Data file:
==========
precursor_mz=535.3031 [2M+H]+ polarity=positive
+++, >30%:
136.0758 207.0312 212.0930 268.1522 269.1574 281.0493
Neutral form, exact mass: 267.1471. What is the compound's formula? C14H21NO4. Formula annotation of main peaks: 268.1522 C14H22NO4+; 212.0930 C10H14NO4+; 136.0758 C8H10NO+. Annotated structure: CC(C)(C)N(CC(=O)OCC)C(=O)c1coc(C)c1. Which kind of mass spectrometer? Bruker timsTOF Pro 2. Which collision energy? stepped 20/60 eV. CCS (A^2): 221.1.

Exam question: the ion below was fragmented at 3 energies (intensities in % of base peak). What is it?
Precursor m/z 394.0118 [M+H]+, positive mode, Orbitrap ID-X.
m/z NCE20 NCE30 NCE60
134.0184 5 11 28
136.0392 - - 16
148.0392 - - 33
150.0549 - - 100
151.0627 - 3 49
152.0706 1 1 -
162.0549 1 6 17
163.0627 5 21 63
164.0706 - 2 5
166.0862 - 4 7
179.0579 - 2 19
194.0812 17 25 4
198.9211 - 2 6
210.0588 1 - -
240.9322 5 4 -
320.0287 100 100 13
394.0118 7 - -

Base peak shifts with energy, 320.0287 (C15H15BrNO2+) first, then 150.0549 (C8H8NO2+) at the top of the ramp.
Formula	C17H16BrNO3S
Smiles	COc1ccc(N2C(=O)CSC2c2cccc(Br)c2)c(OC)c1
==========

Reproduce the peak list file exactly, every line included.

precursor_mz=535.3031 [2M+H]+ polarity=positive
+++, >30%:
136.0758 207.0312 212.0930 268.1522 269.1574 281.0493
Neutral form, exact mass: 267.1471. What is the compound's formula? C14H21NO4. Formula annotation of main peaks: 268.1522 C14H22NO4+; 212.0930 C10H14NO4+; 136.0758 C8H10NO+. Annotated structure: CC(C)(C)N(CC(=O)OCC)C(=O)c1coc(C)c1. Which kind of mass spectrometer? Bruker timsTOF Pro 2. Which collision energy? stepped 20/60 eV. CCS (A^2): 221.1.

Exam question: the ion below was fragmented at 3 energies (intensities in % of base peak). What is it?
Precursor m/z 394.0118 [M+H]+, positive mode, Orbitrap ID-X.
m/z NCE20 NCE30 NCE60
134.0184 5 11 28
136.0392 - - 16
148.0392 - - 33
150.0549 - - 100
151.0627 - 3 49
152.0706 1 1 -
162.0549 1 6 17
163.0627 5 21 63
164.0706 - 2 5
166.0862 - 4 7
179.0579 - 2 19
194.0812 17 25 4
198.9211 - 2 6
210.0588 1 - -
240.9322 5 4 -
320.0287 100 100 13
394.0118 7 - -

Base peak shifts with energy, 320.0287 (C15H15BrNO2+) first, then 150.0549 (C8H8NO2+) at the top of the ramp.
Formula	C17H16BrNO3S
Smiles	COc1ccc(N2C(=O)CSC2c2cccc(Br)c2)c(OC)c1